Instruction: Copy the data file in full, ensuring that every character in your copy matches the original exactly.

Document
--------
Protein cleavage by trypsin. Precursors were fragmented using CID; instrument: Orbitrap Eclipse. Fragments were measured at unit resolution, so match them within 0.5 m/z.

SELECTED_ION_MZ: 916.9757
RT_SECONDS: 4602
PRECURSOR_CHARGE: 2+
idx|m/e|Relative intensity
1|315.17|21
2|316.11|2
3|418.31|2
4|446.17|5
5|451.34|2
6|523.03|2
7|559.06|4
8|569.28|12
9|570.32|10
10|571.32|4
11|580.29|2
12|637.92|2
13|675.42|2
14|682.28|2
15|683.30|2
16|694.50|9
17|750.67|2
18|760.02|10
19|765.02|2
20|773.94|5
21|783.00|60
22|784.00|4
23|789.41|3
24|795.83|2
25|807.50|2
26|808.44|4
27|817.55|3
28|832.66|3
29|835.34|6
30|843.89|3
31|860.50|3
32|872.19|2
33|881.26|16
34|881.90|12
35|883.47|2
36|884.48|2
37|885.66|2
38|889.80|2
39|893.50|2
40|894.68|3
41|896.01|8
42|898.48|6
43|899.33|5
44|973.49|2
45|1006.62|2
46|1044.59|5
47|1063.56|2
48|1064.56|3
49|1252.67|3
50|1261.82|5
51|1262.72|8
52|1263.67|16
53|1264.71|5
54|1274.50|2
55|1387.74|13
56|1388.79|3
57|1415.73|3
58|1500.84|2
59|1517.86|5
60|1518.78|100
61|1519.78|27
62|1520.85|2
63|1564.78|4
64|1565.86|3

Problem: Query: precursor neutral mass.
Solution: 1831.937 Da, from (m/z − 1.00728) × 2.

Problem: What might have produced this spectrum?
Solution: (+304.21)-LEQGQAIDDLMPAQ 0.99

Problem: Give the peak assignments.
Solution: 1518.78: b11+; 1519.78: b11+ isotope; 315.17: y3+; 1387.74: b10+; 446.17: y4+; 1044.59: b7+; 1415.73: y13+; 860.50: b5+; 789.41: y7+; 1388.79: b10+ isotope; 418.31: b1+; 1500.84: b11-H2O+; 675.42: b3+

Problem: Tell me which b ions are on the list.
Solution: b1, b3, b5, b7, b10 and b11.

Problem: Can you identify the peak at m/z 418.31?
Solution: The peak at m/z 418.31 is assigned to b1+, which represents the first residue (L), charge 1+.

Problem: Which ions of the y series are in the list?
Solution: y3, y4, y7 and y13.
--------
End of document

Protein cleavage by trypsin. Precursors were fragmented using CID; instrument: Orbitrap Eclipse. Fragments were measured at unit resolution, so match them within 0.5 m/z.

SELECTED_ION_MZ: 916.9757
RT_SECONDS: 4602
PRECURSOR_CHARGE: 2+
idx|m/e|Relative intensity
1|315.17|21
2|316.11|2
3|418.31|2
4|446.17|5
5|451.34|2
6|523.03|2
7|559.06|4
8|569.28|12
9|570.32|10
10|571.32|4
11|580.29|2
12|637.92|2
13|675.42|2
14|682.28|2
15|683.30|2
16|694.50|9
17|750.67|2
18|760.02|10
19|765.02|2
20|773.94|5
21|783.00|60
22|784.00|4
23|789.41|3
24|795.83|2
25|807.50|2
26|808.44|4
27|817.55|3
28|832.66|3
29|835.34|6
30|843.89|3
31|860.50|3
32|872.19|2
33|881.26|16
34|881.90|12
35|883.47|2
36|884.48|2
37|885.66|2
38|889.80|2
39|893.50|2
40|894.68|3
41|896.01|8
42|898.48|6
43|899.33|5
44|973.49|2
45|1006.62|2
46|1044.59|5
47|1063.56|2
48|1064.56|3
49|1252.67|3
50|1261.82|5
51|1262.72|8
52|1263.67|16
53|1264.71|5
54|1274.50|2
55|1387.74|13
56|1388.79|3
57|1415.73|3
58|1500.84|2
59|1517.86|5
60|1518.78|100
61|1519.78|27
62|1520.85|2
63|1564.78|4
64|1565.86|3

Problem: Query: precursor neutral mass.
Solution: 1831.937 Da, from (m/z − 1.00728) × 2.

Problem: What might have produced this spectrum?
Solution: (+304.21)-LEQGQAIDDLMPAQ 0.99

Problem: Give the peak assignments.
Solution: 1518.78: b11+; 1519.78: b11+ isotope; 315.17: y3+; 1387.74: b10+; 446.17: y4+; 1044.59: b7+; 1415.73: y13+; 860.50: b5+; 789.41: y7+; 1388.79: b10+ isotope; 418.31: b1+; 1500.84: b11-H2O+; 675.42: b3+

Problem: Tell me which b ions are on the list.
Solution: b1, b3, b5, b7, b10 and b11.

Problem: Can you identify the peak at m/z 418.31?
Solution: The peak at m/z 418.31 is assigned to b1+, which represents the first residue (L), charge 1+.

Problem: Which ions of the y series are in the list?
Solution: y3, y4, y7 and y13.